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Metric Motoring (1974)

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What you need to know education content clip 1

Original classification rating: not rated. This clip chosen to be PG

Clip description

This is one of the two television advertisements produced to facilitate the change to metric on Australian roads in July 1974.

Curator’s notes

The conversion to metric motoring commenced in all States and Territories on 1 July 1974. This 60-second television advertisement emphasised two things. The first was the importance of learning the metric equivalents to the existing miles per hour speed limits – especially as speedometers in older vehicles remained imperial. The second was the different appearance of the new signs.

The ad was broadcast in peak evening viewing times on the national television network (the ABC) and on all major capital city television networks for three days prior to the changeover day, and for two days after. From the Metric Conversion Board’s point of view, the advertising was primarily for public relations rather than education. It saw the latter being provided by the media, simply because of the issue’s inherent newsworthiness.

Teacher’s notes

provided by The Le@rning FederationEducation Services Australia

This clip shows a television advertisement to explain the numerical conversions required to understand the new road signs being introduced as part of Australia’s change from Imperial measures to the metric system. The advertisement uses simple black-and-white graphics and a voice-over. The final image reminds the viewer that they would need to learn the new system 'for safety’s sake’.

Educational value points

  • In July 1974, Australia changed all its units of measurement to the metric system as part of a staged process of metrification. Because of this all the road speed signs and the legal speed limits had to be changed from miles per hour to kilometres per hour. This television advertisement was part of a public education and road safety campaign to ensure that motorists understood that the higher numbers didn’t mean they could go faster.
  • As the clip shows, the metric equivalent of a speed limit of 35 miles per h prevailing in built-up areas prior to 1974 was determined to be 60 km per h. The actual equivalent is 56 km per h. This discrepancy was used as part of the argument put forward to lower the speed limit to 50 km per h on local streets, which was implemented in Victoria in 2001.
  • The clip shows an important marker in the development of Australia’s measurement system. The Commonwealth Constitution of 1901 gave the Federal Government the power to make laws in respect of weights and measures. In 1947 Australia signed the Metre Convention, making metric units legal for use in Australia. In 1970 the Metric Conversion Act was passed, allowing for the metric system to become the sole system of measurement.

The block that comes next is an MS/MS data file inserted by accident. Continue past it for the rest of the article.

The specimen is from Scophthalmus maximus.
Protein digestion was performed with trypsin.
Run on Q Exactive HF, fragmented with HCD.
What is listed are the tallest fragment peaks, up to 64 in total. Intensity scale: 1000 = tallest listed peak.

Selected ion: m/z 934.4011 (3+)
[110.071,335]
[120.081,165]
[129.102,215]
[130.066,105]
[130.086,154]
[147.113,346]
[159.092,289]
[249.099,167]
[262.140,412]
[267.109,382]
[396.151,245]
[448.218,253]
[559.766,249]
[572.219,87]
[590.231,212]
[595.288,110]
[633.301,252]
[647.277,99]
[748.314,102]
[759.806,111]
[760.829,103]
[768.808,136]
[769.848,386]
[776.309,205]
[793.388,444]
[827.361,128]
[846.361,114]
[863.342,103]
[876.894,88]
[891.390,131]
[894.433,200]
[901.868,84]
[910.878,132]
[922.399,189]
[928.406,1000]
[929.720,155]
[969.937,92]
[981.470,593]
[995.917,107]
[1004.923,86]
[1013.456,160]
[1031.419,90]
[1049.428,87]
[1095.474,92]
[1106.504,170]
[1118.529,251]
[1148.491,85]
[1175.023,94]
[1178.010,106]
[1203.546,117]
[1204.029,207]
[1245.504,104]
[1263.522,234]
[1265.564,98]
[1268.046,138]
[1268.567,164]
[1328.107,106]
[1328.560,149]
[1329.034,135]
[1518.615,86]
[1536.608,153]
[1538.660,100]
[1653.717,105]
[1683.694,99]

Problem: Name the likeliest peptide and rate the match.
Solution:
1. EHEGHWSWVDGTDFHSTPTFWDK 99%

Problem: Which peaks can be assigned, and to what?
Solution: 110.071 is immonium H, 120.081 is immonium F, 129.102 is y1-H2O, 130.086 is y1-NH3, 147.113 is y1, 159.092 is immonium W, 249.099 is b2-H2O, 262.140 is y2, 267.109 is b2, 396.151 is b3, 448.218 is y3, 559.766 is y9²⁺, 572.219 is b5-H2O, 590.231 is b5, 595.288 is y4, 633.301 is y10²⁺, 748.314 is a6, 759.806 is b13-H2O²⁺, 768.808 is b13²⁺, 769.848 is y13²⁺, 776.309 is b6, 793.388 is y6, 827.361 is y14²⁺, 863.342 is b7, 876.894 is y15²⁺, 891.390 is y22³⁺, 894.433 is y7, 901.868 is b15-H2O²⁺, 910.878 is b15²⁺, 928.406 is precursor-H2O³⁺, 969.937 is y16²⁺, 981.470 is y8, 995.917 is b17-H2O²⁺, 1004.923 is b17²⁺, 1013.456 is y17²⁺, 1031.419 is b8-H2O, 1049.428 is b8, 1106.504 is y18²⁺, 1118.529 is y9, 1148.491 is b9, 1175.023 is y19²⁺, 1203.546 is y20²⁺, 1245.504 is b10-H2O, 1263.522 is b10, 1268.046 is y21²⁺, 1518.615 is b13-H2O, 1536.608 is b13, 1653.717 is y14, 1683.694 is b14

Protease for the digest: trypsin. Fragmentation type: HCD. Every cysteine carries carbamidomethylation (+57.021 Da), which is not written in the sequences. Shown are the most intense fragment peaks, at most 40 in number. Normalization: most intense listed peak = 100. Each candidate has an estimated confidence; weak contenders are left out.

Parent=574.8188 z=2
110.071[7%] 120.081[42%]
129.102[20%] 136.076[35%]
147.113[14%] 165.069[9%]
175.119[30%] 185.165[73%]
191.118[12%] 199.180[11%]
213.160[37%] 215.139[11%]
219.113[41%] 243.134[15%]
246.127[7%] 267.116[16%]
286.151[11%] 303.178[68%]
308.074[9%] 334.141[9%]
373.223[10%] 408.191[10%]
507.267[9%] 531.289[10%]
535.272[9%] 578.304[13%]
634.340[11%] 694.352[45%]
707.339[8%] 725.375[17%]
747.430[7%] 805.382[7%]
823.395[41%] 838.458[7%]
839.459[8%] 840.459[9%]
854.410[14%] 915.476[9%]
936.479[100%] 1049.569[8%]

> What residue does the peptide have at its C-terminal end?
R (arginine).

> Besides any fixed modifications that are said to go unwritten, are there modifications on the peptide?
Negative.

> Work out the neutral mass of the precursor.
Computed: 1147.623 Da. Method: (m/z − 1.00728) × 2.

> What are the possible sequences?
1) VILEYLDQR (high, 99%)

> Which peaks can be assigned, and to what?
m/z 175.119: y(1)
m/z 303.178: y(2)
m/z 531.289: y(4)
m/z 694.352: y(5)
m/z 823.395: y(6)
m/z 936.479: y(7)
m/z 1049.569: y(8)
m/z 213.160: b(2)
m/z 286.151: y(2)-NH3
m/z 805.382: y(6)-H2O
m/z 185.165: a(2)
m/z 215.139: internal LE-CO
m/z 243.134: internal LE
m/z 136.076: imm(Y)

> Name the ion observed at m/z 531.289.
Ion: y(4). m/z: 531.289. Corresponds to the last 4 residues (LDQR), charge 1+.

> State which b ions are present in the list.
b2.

• Metrication was introduced in stages across the various spheres using measurement systems in Australia. Decimal currency was introduced in 1966 and in July 1974 the metric system of measurement was introduced on all Australian roads and throughout the transport system.
  • The process of metrication, which lasted from 1969 to 1977, proceeded smoothly with very little opposition and with an effective publicity campaign. The way was prepared for metrication by lecture tours, advertisements in all the media, posters and the free distribution of metric-sized items, including calendars and rulers.
  • By introducing the metric system Australia was initiating a change that has been widely embraced across the world. Currently only the USA, Liberia and Burma still use non-metric units, although metric is widely used in science and engineering. Some countries, such as France, converted to the metric system very early, its origins going back to 1585. Others, such as the United Kingdom, have been slower to 'go metric’ and are still in the process of change.
  • Commonwealth government advertising, of which this clip is an example, started in 1941 when the Commonwealth Advertising Division was set up within the Department of Information. Its primary function during the Second World War was to advertise recruitment drives for the military, munitions work, war loans and national savings campaigns.
  • The Commonwealth Electoral Act 1918 entitles governments to use taxpayer money to provide the public with information about government programs. The perception that information campaigns are an extension of political advertising has been influenced by pre-election spikes in expenditure. Governments claim that advertising is a key mechanism for conveying information of public concern without the editorial intervention of the media.
  • This advertisement is an example of public education about the changes involved in 'metric motoring’ to ensure that potentially damaging accidents did not occur in the changeover period.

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  • The National Film and Sound Archive’s permission must be sought to amend any information in the materials, unless otherwise stated in notices throughout the Site.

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